Blackmon: There’s some presidential candidates who have talked about Hillary Clinton in particular, I think, about how to improve the enforcement of corporate violations. And there have been, and you do have the Department of Justice now in that recent announcement of stepped up reinforcement of corporations and also by the same person who we talked about earlier, Sally Yates, also involved in the reexamination of these faulty forensics. And so there are some big things happening but in terms of big leadership, national leaders, local leaders, what’s the call? FACTOID: Visit firstyear2017.org for more advice for next U.S. president What’s your message to the next president or your message to somebody else? What should be happening next?
Garrett: Well, I certainly have been trying to have that conversation. Ah, ah, I have been impressed with the attention that the Clinton campaign has paid to the corporate crime issues and also regular street crime. I think it takes a plan and you can’t just say we’re going to go after more individuals in corporate cases. It’s difficult to do it. And the only comprehensive plan that I’ve seen came out of the Clinton campaign that said, no, no, no, you need more resources for corporate investigations. We should not be doing these out of court deferred prosecution agreements accept in some unusual case. Companies should be convicted. They should have to plead guilty and have court supervised clients. The fines should be real fines. They shouldn’t be tax deductible. So they actually had very detailed proposals for having to ramp up enforcement and do things to make individual cases more practical. Extend the statute of limitations. So I thought all that was really, really impressive. At the federal level I also think we need an innocence commission out of the Department of Justice. The Department of Justice should be a role model for the country. And we do have a commission on forensic now which is important. In the late ’90s they convened a task force to look at eyewitness identifications. But there should be a permanent institution at the federal level that shows that the federal government cares about wrongful convictions. That they are going to fund efforts to research how to prevent wrongful convictions. And a commission within the Department of Justice that can investigate wrongful convictions. More and more prosecutors are creating conviction integrity units. The Department of Justice should have such an integrity unit.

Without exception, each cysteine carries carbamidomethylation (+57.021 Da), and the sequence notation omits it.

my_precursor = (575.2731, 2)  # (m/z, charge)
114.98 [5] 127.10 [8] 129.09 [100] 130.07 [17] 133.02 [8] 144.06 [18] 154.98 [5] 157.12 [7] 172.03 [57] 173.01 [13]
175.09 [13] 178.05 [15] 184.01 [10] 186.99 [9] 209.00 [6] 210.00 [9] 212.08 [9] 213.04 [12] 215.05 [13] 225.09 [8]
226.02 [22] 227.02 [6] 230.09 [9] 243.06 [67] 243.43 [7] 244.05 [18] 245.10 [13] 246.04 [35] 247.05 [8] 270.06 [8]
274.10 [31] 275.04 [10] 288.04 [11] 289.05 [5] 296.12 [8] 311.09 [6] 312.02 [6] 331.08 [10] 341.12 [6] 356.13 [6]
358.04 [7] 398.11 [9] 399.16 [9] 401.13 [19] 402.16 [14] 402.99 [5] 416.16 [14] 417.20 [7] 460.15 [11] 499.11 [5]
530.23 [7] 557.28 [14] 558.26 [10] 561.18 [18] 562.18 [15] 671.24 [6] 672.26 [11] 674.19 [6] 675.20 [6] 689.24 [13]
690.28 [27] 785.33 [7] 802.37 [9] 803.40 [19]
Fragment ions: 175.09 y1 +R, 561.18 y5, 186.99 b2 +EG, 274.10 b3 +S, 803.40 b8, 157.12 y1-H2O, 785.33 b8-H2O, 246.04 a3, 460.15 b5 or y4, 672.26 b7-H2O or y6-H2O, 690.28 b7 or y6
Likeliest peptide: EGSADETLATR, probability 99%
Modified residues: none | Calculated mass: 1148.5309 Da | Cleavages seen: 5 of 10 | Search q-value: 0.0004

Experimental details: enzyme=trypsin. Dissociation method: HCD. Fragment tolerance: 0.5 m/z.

Blackmon: As a society we’ve lost a passion for justice. And I think we need to talk more about that. A personal, individual passion for justice. And you’ve written two books that give us the materials to have that passion, so thank you and thank you for being here.
Garrett: Thank you so much.
Blackmon: Brandon Garrett. The book is Too Big to Jail: How Prosecutors Compromise with Corporations. We hope you’ll join the conversation with American Forum on the Miller Center Facebook page, or by following us on twitter @douglasblackmon or @AmericanForumTV. To send us a comment about this program or download Podcasts or Transcripts, visit us at millercenter.org/americanforum. I’m Doug Blackmon, see you next week.